An absorbing and intelligent science fiction drama.
Ensign Paul Sinclair is assigned to the orbiting space warship the USS Michaelson as the ship’s lone legal officer. When the ship’s captain is accused of ordering the destruction of a civilian research vessel, and commanded to return to port for court-martial, Sinclair must testify at the hearing.
With his own future and that of his captain on a knife-edge, which side will Sinclair choose to fight for?
Having read and hugely enjoyed Hemry’s other military science fiction series ‘Stark’ and ‘The Lost Fleet’ I eagerly got stuck into this one. I was not sure what to expect this time with the courtroom, legal angle in outer space but from the pen of Hemry I knew this would be a strong character driven adventure.
In Paul Sinclair we have a believable, fallible ensign who takes the reader into a world that is hectic and extremely stressful and demanding.
The USS Michaelson is not a shiny, flashy spacious spacecraft from the movies, but rather a cramped, uncomfortable and claustrophobic tub. You can sense the crews discomfort as they patrol the outer reaches of space on a patrol that can last for months with the same people and the same routine their only constants.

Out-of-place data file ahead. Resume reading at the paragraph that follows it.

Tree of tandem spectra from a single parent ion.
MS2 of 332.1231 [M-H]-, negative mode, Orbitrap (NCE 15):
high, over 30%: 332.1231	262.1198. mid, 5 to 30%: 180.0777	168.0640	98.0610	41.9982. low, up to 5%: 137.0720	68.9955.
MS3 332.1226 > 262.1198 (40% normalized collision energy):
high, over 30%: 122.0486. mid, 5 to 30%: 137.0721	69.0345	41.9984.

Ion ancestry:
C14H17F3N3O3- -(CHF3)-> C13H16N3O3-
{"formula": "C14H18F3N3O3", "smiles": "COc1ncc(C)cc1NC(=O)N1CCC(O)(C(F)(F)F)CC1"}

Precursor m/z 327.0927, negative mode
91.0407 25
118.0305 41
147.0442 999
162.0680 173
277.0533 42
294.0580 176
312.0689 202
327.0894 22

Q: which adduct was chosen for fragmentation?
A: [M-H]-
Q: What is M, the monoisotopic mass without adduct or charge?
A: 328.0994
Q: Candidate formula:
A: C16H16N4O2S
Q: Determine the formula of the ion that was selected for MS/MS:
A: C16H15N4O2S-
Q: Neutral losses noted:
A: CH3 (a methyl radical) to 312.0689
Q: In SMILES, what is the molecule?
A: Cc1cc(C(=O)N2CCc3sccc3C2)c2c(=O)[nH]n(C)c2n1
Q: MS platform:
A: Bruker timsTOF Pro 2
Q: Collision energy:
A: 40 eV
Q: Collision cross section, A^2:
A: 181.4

Typically of Hemry this focuses on the personalities on the ‘Merry Mike’ as the crew christen it. They are a mixed bunch from the slackers and no-hopers to the high achieving and ambitious. The ones that are quick to smile are not always the ones you can trust as Sinclair is quick to discover.
This is what I enjoy about Hemry’s work, he is great at presenting and dissecting different character types, often putting them into a dilemma and letting us see how the drama plays out.
With his own background in the US navy Hemry places his sci fi into the realms of the possible and the plausible. This may be set in the late twenty-first century but naval codes of conduct are still followed to the letter and this is steeped in tradition and chain of command. The book is all the better for it as it gives it that much needed ring of authenticity.
It all builds nicely to a gripping finale in the courtroom where the outcome is uncertain and the stakes are high. For my money Hemry has managed again to provide the reader with an absorbing and intelligent science fiction drama in an all too plausible future. I for one will be keeping a look out for his next novel.
First Published 2003
This Edition 2012 by Titan Books
Review by Daniel Cann
John G Hemry (who also writes under the pen name of Jack Campbell) is a retired U.S. Navy officer and author of military science fiction novels. He is best known for his Lost Fleet series, set one-hundred-plus years into an i [...]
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